Shooting An Elephant

855 Words4 Pages

Exemplary British author, poet, and “… prophet of British Imperialism”, Rudyard Kipling had taken a fascination to Burma. His interest, as a reflection of the aforementioned title, “prophet”, had seemed to have stemmed from British colonization in present day Myanmar. A personification of the colonial mindset, he was arrogant, better than most, pompous, so naturally the experience he had gained from his travel amplified his Weltanschauung, the comprehensive wide world perception from German philosophy that is pertinent to Epistemology. This was the epitome that which was opposite of George Orwell’s in a written recollection of his tour in Burma through his essay, Shooting an Elephant. On the opposite end of the spectrum from Kipling, embodying colonialists traits, …show more content…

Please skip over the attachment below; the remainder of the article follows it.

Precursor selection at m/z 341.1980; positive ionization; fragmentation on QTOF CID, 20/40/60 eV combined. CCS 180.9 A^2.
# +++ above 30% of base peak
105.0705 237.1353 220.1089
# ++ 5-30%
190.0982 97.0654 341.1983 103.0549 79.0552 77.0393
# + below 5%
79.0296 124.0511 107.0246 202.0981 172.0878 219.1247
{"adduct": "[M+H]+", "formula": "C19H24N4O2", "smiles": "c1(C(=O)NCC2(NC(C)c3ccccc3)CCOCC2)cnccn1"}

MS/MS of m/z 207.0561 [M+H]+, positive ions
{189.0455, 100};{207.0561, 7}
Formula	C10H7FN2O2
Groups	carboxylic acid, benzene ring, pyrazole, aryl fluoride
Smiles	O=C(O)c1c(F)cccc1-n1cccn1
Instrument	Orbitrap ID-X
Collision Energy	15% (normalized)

The essay appears to be written eight years after his resignation from the Imperial Police Force in 1928. This time gap appears evident as it appears that this is not only a recount of a first hand experience, but in addition to that, his commentary of that former self at the time of publication. As the younger man pondered about when the elephant appeared no harmful than a cow there’s a shift in narration that can be noticed, “…I thought then and I think now that his attack of "must" was already passing off…”(Orwell). It’s that in order for the essay to be thoughtful and analytical, that it was pertinent for Orwell to narrate his account years later. As it appears in good timing, it’s effectiveness is shone through as an older, more experienced man provides better insight upon his experiences, providing the reader with an explanation for what had happened and how it had changed him as opposed to an immediate account that may, more than likely, be far more passionate from a young man versus a thoughtful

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